If there is one feature that many cave-dwelling animals seem to share it is that they are utterly bizarre to the human eye. This is particularly true for troglobites which are the species that are strictly bound to underground habitats. Millions of years of evolution in this unique environment led to stunning and strange adaptations. Species that once saw daylight have lost many anatomical features. Eyes and skin pigment are of little use in the pitch black so there is nothing preventing the genes behind them from being lost from the population.

A cave-dwelling troglobite
Cave-dwelling troglobites perfectly illustrate how nature only uses what it needs. In the troglobite's case, it has no need for eyes!

Take action now

Do you want to have a direct impact on climate change? Sir David Attenborough said the best thing we can do is to rewild the planet. So we run reforestation and rewilding programs across the globe to restore wild ecosystems and capture carbon.

Get involved

The olm salamander

The olm, Proteus anguinus, is one of the most peculiar troglobites we know of and is also one of the most well studied. The first records of the olm salamander come from 1689 in present-day Slovenia when a naturalist called Valvasor found them washing up from underground waters after heavy rains. The local people believed them to be the babies of a cave dragon which is understandable given their appearance.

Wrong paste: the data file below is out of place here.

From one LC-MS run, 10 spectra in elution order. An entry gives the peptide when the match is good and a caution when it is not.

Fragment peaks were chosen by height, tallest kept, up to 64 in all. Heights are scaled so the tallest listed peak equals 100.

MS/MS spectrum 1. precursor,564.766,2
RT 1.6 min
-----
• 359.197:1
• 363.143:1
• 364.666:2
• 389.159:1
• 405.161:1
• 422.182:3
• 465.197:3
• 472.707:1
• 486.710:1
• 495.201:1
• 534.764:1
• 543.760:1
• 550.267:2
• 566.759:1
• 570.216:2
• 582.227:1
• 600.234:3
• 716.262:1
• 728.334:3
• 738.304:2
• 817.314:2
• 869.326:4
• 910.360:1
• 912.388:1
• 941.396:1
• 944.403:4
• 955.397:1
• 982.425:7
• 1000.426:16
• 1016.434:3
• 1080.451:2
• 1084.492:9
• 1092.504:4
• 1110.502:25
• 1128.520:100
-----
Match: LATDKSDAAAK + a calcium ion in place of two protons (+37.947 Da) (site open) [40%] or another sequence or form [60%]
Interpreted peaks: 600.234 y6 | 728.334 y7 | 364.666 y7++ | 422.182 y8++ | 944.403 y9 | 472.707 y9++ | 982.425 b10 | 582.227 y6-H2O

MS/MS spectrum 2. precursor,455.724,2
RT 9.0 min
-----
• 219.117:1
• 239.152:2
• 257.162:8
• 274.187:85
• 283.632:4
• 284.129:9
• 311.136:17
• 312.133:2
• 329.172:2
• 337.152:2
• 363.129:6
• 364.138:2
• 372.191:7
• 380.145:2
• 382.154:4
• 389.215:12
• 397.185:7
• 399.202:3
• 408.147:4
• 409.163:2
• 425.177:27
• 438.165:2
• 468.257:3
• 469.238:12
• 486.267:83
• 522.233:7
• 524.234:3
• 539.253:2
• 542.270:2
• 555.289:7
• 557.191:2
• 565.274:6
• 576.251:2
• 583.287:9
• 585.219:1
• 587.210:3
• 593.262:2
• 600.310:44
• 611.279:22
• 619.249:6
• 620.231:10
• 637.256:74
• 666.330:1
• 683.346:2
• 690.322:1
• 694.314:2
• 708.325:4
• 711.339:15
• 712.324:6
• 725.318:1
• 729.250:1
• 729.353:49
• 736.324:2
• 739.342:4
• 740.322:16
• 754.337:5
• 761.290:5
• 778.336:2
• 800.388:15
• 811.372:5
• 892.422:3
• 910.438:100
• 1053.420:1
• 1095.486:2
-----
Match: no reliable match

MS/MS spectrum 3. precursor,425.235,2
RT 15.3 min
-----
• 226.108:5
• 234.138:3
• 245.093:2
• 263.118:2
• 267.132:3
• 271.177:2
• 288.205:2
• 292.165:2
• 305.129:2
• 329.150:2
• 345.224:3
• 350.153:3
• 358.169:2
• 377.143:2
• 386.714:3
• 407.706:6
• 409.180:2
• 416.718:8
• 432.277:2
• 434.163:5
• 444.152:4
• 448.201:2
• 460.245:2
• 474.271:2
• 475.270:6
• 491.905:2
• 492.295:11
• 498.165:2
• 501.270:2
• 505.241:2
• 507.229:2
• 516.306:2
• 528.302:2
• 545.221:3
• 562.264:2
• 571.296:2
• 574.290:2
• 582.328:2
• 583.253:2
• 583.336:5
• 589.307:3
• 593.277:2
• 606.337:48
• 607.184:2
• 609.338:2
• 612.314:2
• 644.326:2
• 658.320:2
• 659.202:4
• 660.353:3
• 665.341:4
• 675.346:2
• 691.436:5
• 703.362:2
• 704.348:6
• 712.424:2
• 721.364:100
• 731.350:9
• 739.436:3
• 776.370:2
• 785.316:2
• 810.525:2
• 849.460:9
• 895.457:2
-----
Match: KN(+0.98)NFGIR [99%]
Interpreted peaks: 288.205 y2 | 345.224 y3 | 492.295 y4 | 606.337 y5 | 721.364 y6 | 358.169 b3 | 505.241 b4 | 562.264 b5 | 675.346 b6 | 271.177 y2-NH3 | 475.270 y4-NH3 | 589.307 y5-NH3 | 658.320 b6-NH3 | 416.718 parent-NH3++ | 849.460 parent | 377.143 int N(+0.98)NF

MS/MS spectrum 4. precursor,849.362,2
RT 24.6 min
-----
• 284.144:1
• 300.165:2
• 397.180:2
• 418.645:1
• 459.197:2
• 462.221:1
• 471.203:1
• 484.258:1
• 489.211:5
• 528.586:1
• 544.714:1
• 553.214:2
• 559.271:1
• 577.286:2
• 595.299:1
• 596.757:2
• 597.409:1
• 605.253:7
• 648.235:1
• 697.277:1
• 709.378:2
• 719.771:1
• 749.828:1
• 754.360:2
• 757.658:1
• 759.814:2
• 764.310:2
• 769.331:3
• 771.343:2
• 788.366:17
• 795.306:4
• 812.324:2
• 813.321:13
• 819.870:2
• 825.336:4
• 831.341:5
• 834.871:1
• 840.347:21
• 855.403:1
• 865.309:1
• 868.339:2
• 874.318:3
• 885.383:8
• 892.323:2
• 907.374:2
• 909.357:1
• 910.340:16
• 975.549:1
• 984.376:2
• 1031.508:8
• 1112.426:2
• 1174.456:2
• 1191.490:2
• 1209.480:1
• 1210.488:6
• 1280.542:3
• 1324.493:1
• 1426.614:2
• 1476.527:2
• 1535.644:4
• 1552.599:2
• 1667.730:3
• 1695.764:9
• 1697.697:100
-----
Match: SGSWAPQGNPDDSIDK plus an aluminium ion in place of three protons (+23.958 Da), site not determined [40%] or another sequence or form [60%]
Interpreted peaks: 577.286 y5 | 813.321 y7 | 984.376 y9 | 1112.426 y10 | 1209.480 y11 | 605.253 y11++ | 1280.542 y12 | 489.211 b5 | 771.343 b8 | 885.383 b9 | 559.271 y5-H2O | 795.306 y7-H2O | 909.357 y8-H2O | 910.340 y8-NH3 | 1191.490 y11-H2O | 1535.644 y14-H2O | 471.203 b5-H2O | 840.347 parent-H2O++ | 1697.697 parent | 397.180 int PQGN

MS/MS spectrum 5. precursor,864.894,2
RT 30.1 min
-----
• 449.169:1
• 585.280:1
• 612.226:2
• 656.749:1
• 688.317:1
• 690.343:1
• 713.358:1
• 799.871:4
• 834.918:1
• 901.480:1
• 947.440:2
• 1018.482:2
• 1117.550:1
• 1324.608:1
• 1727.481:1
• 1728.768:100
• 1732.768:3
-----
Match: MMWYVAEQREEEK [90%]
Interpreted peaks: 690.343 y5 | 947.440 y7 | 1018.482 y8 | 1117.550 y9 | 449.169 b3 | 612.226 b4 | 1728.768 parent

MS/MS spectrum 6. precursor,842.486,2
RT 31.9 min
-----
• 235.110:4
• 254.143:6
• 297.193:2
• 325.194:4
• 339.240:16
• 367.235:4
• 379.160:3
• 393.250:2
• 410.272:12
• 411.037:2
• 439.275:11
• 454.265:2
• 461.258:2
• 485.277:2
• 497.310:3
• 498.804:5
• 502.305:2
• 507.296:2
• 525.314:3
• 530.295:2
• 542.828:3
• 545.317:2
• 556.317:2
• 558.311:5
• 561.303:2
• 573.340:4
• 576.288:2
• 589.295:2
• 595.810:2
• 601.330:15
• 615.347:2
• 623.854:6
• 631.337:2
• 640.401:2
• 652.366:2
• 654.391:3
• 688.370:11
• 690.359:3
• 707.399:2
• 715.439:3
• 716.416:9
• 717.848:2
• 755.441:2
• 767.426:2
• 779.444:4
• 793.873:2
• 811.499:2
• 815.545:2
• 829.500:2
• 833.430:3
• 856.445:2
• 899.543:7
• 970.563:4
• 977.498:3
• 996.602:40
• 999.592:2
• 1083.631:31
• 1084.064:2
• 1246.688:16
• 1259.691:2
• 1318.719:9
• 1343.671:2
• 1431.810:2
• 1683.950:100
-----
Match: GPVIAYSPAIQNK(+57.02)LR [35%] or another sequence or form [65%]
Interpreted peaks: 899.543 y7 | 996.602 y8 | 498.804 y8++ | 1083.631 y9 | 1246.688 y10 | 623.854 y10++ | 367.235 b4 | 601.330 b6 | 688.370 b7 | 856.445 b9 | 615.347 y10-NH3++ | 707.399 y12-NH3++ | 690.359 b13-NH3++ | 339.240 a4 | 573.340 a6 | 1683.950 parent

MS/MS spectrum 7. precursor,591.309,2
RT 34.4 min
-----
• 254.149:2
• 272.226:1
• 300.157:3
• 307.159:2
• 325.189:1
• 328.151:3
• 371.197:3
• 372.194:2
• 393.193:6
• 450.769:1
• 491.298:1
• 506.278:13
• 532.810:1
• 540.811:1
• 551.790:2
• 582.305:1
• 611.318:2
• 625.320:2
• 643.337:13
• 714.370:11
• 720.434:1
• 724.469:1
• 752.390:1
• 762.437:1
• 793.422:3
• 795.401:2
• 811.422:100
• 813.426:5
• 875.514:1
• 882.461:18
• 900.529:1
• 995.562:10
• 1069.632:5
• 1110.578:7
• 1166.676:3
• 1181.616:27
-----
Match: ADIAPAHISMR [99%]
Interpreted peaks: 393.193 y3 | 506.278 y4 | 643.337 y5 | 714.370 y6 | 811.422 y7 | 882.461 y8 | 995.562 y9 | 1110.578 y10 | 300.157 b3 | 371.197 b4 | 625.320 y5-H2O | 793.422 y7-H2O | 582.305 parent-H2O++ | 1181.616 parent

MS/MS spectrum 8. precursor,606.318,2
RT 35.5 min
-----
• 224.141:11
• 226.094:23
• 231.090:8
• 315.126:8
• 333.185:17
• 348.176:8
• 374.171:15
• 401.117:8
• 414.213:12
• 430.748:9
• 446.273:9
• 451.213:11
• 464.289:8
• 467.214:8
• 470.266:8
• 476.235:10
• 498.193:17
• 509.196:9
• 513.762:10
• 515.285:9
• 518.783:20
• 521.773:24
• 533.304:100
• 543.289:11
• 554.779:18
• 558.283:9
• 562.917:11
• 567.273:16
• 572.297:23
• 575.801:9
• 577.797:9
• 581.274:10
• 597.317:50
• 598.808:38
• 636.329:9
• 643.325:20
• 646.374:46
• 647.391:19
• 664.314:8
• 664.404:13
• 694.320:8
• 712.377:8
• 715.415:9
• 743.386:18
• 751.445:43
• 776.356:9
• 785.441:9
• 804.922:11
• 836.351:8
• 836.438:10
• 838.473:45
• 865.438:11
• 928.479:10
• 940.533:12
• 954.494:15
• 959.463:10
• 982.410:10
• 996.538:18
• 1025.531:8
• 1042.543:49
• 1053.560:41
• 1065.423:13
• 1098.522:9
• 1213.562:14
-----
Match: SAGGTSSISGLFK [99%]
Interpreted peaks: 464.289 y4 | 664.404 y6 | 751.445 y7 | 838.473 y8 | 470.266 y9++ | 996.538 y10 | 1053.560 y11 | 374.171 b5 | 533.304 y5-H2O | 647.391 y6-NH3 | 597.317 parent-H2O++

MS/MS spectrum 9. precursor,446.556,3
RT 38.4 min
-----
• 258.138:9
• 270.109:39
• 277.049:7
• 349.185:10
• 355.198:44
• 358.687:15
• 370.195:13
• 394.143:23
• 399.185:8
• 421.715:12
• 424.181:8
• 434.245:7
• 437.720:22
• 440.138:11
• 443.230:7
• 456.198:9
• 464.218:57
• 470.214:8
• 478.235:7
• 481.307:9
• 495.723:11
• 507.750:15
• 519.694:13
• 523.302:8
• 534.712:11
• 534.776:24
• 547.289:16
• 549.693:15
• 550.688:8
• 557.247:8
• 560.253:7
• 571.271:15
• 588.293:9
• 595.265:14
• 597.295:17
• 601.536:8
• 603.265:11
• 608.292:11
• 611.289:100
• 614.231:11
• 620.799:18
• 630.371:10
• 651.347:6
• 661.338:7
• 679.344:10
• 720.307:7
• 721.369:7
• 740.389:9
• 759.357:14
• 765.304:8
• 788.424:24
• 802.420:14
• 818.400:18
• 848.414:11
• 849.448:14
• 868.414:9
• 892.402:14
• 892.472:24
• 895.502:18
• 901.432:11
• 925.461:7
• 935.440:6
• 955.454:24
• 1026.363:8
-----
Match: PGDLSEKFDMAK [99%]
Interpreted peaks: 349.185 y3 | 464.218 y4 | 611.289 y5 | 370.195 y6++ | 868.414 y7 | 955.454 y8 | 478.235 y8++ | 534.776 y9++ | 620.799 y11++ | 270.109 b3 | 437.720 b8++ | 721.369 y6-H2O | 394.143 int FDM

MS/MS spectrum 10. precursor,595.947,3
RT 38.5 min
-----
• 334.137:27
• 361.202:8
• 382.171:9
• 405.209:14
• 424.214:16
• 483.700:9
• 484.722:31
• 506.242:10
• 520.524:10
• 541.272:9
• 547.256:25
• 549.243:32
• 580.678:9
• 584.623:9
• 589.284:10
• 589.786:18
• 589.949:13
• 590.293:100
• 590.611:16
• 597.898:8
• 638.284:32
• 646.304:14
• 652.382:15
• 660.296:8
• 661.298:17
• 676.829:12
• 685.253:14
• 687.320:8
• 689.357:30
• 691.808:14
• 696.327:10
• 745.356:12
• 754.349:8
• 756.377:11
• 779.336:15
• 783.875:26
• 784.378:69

With a slender body of up to 40 cm the olm salamander swims with an eel-like motion through the well oxygenated underground water it inhabits. Unlike many other salamanders the olm has remained aquatic and relies on external gills to breathe. Generations of natural selection in the dark left the olm salamander blind with underdeveloped and skin-covered eyes. To hunt the crustaceans, insects and snails that make up its diet it relies instead on an acute sense of smell and sound, an ability to sense weak electrical signals and even magnetic fields. Surprisingly though, olms can survive without eating for an entire decade, a feat that seems useful given that food in these caves can often become scarce.  The average lifespan of an olm is estimated to be 58 years and it is thought that some individuals may survive for a century or more. This makes this species a complete outlier in the animal world because it lives much longer than expected for its body size.